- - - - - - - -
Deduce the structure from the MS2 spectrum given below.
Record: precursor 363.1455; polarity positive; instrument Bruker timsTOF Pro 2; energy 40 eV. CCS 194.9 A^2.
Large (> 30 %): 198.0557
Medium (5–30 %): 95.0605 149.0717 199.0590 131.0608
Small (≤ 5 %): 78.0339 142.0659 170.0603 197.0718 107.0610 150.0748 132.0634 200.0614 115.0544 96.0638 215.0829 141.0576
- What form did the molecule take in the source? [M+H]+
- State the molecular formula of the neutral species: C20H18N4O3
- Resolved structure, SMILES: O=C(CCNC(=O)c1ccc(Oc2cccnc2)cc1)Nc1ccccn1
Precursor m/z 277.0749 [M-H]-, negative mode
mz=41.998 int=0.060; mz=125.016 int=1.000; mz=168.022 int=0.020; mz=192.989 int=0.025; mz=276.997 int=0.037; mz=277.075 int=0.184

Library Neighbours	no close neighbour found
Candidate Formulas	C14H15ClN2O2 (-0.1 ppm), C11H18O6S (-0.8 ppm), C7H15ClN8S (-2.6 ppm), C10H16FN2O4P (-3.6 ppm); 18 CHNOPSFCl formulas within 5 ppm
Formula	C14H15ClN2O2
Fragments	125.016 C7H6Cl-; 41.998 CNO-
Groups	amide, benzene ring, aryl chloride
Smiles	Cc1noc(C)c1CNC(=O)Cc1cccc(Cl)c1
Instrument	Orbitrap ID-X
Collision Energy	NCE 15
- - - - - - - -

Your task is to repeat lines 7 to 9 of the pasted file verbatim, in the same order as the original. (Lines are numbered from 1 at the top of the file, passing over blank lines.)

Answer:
- State the molecular formula of the neutral species: C20H18N4O3
- Resolved structure, SMILES: O=C(CCNC(=O)c1ccc(Oc2cccnc2)cc1)Nc1ccccn1
Precursor m/z 277.0749 [M-H]-, negative mode